ESC is part of Emerald Cities Collaborative (ECC), a national non-profit network of organizations working together to advance a sustainable environment while creating greater economic opportunities for all. Seattle is one of 10 cities transforming the energy efficiency sector in a high road way, by retrofitting building stock, creating high wage jobs, and revitalizing the local economies of our metropolitan regions. Source: emeraldcities.org

 

Though part of the mission is supporting institutions like the City of Seattle’s Office of Sustainability and Environment, ECS focuses on building better cities, not just on the environment or climate change: “Cities are getting more efficient already, when Seattle grows, it’ll be the most efficient urban area in our region, people are moving into new buildings with updated energy codes, so despite the growth it still shows that electricity demand is flat but because of energy efficiency and building codes” said Steve, “we are focused on energy efficiency in existing buildings: we want safe, efficient and healthy buildings available to everyone so that people can potentially walk to work. If you have low-wage workers who can’t live in Seattle and have to commute from Kent, it defeats the overall purpose of energy efficiency.”

Just like Allumia, ECS thrives on measurable progress. Steve is constantly looking at local development and asking: “How are we doing? Are we reaching our goals? And if not, how do we get there?”.  Read more about Steve’s background and sustainability mission in this interview published by Impact Hub.

Smart Building Center: Testing E-Efficiency

Recently formed in January 2014, the Smart Buildings Center (SBC) formed as a private-public partnership to drive building energy-efficiency projects by (a) creating partnerships with entrepreneurs, industry groups and governmental agencies; and (b) demonstrating energy efficiency in a building setting through interactive display tools and robust data sets.

On July 14, the Smart Buildings Center hosted “Energy Efficiency for Commercial Buildings” - a panel discussion and happy hour event for building owners and managers interested in energy efficiency and retrofit projects at Impact Hub Seattle, on the 1st floor of 220  Change
On July 14, the Smart Buildings Center hosted “Energy Efficiency for Commercial Buildings” e – A panel discussion and happy hour event for building owners and managers interested in energy efficiency and retrofit projects.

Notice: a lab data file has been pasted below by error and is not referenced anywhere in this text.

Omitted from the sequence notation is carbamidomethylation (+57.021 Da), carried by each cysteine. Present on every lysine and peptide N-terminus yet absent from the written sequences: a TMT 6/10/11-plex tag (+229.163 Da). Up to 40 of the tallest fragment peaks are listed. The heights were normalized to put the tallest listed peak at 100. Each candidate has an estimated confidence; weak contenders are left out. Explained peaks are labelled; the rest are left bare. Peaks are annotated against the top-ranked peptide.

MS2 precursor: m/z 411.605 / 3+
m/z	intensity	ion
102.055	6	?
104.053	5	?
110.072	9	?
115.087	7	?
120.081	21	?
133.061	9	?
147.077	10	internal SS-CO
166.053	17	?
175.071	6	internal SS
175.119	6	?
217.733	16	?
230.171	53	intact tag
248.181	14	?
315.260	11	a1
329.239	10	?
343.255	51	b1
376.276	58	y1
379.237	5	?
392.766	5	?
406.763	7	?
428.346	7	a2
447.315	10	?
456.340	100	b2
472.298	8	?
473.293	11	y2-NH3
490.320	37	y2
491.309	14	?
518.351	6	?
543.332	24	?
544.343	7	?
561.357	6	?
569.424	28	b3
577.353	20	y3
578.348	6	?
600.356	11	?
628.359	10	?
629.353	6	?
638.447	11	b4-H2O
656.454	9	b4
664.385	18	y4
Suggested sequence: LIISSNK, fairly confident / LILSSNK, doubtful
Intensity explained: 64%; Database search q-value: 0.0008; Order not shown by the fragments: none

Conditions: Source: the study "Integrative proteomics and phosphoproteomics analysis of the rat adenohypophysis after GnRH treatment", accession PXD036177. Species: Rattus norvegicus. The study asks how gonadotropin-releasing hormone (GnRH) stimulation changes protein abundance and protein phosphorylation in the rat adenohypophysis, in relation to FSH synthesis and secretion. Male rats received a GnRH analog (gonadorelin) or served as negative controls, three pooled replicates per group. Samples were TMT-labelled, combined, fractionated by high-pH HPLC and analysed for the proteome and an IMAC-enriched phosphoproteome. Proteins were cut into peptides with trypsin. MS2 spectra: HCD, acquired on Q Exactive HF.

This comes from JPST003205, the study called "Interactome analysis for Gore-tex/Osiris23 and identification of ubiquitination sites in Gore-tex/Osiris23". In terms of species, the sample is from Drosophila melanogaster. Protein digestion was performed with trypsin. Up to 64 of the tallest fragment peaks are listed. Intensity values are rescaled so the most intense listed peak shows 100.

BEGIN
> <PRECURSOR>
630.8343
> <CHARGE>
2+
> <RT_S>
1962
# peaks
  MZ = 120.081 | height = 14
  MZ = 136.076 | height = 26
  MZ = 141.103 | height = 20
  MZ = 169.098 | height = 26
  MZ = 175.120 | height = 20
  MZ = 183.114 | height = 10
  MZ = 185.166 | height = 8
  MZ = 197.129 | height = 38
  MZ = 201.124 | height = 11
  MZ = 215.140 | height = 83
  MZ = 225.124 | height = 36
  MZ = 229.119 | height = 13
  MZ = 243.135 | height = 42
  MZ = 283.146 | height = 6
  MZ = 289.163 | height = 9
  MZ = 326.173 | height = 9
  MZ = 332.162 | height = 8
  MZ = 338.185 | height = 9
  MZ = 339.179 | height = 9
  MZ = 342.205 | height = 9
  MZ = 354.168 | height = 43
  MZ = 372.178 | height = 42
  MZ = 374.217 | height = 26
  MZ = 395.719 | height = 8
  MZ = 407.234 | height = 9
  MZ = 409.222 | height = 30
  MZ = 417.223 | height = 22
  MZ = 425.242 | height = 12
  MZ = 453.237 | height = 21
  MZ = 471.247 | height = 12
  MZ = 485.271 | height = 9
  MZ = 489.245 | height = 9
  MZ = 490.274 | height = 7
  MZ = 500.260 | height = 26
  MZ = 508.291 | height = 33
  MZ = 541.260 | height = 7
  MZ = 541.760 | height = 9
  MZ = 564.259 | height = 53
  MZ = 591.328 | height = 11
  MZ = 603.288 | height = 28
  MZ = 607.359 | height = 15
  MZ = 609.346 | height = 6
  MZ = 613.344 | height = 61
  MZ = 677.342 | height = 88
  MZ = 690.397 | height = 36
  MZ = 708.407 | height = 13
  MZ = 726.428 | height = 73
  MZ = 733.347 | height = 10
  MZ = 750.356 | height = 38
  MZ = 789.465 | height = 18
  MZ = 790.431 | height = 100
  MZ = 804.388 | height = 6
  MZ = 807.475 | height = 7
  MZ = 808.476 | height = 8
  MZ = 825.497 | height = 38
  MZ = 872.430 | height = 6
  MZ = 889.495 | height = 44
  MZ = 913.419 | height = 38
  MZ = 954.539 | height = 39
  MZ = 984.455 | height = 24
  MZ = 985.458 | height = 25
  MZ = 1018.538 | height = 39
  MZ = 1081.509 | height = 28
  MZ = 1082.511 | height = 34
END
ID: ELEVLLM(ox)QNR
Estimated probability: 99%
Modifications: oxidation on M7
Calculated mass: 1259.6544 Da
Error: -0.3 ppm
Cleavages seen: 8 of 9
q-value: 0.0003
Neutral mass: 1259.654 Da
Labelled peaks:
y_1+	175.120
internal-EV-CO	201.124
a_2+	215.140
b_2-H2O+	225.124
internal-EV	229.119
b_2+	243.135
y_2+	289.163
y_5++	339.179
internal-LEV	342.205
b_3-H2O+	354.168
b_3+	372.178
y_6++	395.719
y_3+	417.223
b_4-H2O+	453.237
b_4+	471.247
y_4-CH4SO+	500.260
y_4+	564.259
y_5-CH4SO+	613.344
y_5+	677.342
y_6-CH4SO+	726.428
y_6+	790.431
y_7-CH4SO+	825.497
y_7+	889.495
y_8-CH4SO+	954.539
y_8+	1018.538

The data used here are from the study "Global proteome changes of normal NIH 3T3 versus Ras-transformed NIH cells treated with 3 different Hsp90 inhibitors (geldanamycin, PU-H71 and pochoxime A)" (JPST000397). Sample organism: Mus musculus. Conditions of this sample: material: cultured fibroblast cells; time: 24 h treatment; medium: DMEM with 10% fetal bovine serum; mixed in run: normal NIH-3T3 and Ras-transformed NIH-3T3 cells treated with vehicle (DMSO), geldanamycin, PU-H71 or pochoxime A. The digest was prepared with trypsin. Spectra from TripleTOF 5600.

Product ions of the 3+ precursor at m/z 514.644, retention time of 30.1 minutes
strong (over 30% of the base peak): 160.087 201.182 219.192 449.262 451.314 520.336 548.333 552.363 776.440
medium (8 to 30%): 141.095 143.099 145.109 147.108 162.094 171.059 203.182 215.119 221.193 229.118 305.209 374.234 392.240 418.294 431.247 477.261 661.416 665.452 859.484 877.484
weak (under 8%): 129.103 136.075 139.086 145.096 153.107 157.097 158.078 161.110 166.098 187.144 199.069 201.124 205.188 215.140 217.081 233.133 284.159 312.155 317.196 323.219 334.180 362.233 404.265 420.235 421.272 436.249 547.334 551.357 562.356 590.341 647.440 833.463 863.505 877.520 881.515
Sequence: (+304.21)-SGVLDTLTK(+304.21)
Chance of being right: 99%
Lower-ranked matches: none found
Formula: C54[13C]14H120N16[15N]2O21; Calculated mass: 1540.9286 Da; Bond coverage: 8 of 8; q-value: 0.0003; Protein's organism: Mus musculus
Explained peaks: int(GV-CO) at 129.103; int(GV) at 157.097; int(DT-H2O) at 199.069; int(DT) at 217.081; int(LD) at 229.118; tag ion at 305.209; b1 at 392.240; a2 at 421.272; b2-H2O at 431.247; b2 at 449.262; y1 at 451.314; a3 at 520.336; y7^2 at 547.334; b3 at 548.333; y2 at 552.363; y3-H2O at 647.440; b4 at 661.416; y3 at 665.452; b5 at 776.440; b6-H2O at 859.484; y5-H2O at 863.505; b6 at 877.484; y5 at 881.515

“Our demonstration partnership supports companies in different stages, some are early-stage trying to define either market segment and product features so we connect them with experts in the industry for insight” said Steve Abercrombie, Project Manager at Smart Buildings Center, “We also work with companies with market-ready products we introduce clients to a person that is an influencer or decision maker in the project. We also provide financial and technical support for new energy efficiency products and solutions to overcome market barriers and get a validated early project installation.” An example of such partnerships is that with Jydo. Brian Howe, CEO at Impact Hub Seattle, introduced Ben Hackett from Jydo, who was looking for a first customer to SBC. The SBC team met with Ben and introduced him to a project, getting him started with a potential client to validate with his audio/video automation business.

As part of their partnership and demonstration goals, SBC hosted “Energy Efficiency for Commercial Buildings” this past July 14th at Impact Hub.  The event was a panel discussion and happy hour event for building owners and managers interested in energy efficiency and retrofit projects. Attendees learned about resources including financial incentives, innovative financing strategies, legal issues, and case studies of completed projects.

If you’re interested in joining the building efficiency sector, retrofitting your building to minimize costs and carbon emissions, or learning about local effective sustainability initiatives in Seattle, check out our events’ calendar or visit these forward thinking organizations at 220 & Change.